Technology moves on, doesn't it? Surely with all the benefits the 21st century can offer we can design and build a better microphone than the Neumann U47 which dates back to the 1940s.
Er, no we don't seem to be able to do that. Yet.
Aside from that and the odd vintage compressor though, I'm sure that everything we use today in audio is better than it ever was in the past. Lucky us indeed.
But with musical instruments things seem to be different. An antique violin is likely to be held in higher regard than a modern one. You could easily pay $20,000 or $50,000 for a violin made by someone 200 years ago you've never even heard of.
But that's understandable - maybe the ageing of the wood mellows the sound over time (like the ageing of a 1940s microphone's diaphragm perhaps - What's the emoji for sarcasm again?).
But a piano - now that must be different?
A piano is an intensely mechanical device with thousands of moving components. And surely the metal strings are not going to improve over time?
Well no. But a piano can be maintained. It might end up being a little like the Ship of Theseus, but a piano can be maintained almost indefinitely.
The evidence I present is an Erard grand piano dating from 1851. At the time of writing that is 167 years ago. To gain a sense of perspective this is the year that the Yale lock was invented, Moby Dick was first published, and Canada adopted the decimal currency system. A long time ago indeed.
The photo is courtesy of cellist Steven Isserlis who has recently recorded an album of Chopin and Schubert on his 1726 Stradivarius instrument kitted out with old-style gut strings, accompanied by Dénes Várjon on this fascinating keyboard instrument.
Normally I'm not a fan of old pianos, even the best-maintained of them. Piano making really has progressed enormously over the course of the 20th century and beyond and, to me, a modern piano sounds like a piano should - even when performing music dating back as far as Bach and Scarlatti (Bach never wrote directly for the piano, and what Scarlatti knew as a piano was very different to today's instrument).
This one however sounds amazing - it is most definitely piano-like, but it doesn't sound old or inadequate, it is a different interpretation of how a piano can sound. There may be just a hint of sourness, but who doesn't like a splash of balsamic vinegar in their recipe now and then?
Time for an audio clip...
Details are available at the Hyperion website...
I like it.
I always like looking at photos of recording sessions so that I can link what I see with what I hear.
What I see here is of course the magnificent Erard piano. But I also see a rather large microphone pointing directly at the strings.
Normally this is not my favorite position because no-one ever listens to a piano in this way. If you wanted to capture an accurate representation of the sound of a piano the way it would be heard in recital or concert, then clearly a microphone position that is closer to a real-life listener's perspective would be the way to go.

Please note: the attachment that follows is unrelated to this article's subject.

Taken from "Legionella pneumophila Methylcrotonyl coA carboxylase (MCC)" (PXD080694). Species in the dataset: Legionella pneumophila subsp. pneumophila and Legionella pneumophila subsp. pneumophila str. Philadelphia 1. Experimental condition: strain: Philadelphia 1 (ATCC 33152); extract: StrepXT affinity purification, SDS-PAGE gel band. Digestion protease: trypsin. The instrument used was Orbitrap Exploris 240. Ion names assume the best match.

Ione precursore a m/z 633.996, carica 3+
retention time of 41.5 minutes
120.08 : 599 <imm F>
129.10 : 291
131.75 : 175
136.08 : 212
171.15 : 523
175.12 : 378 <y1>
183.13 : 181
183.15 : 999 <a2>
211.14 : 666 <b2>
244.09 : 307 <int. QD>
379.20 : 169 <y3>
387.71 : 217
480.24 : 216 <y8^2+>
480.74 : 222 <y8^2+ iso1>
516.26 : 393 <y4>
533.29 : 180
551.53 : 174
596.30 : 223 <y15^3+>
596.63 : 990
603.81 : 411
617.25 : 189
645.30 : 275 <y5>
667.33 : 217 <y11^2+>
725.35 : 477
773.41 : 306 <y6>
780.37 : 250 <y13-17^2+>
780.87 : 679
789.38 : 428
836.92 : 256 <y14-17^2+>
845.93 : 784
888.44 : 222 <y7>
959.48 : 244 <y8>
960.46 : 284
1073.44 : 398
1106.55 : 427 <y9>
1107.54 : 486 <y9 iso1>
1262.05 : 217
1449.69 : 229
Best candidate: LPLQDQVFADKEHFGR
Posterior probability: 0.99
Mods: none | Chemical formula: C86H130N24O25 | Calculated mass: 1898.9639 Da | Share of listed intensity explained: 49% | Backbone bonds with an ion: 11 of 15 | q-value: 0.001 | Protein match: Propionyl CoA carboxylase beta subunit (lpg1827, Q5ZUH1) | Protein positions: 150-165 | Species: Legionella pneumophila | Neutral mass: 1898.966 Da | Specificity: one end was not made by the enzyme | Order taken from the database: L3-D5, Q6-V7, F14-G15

But accuracy is not the be-all-and-end-all of recording. Ultimately it's what sounds good that counts. And I don't think anyone could say that this recording sounds anything less than first class.
The microphone by the way is an AEA R88, perhaps in its Mk2 version, which will cost you somewhere around $1999 if you fancy it. Fortunately it's stereo so you don't have to buy two!
Since this is a crossed pair of figure-of-eight microphones, it is insensitive to the sides - exactly where the cello is positioned, so the mic only picks up the direct sound from the piano and hardly any direct sound from the cello.
I can see another microphone just to the left of the R88, but I can't work out what it is. It is an unusual blend of microphone positions so I'm tempted to think that it was for a recording made in parallel, perhaps as an alternative or for a different purpose. There are also two tall microphone stands presumably for ambience mics. There is another microphone in the bottom right corner of the photo, but it doesn't seem to be in position.
Another point worth noting is that from what we can see, the cellist is positioned facing the pianist. You can see this from the positions of the stool and the music stand. (They are possibly not exactly where they were during the recording but they are likely to be close.) This is of course contrary to what is normally expected in performance, but in recording it's possible to do whatever you like to get the best result, and visual communication between performers is incredibly useful.
There's another look at the R88 here. The photo is courtesy of Jonathan Allen Recording, which is another link worth looking up.
I normally like to end my articles with a summary or conclusion, but really all I can say here is that I didn't expect to like this recording but in fact I like it a lot. Here's another clip, this time from the Schubert...
One more photo, of performers Steven Isserlis and Dénes Várjon...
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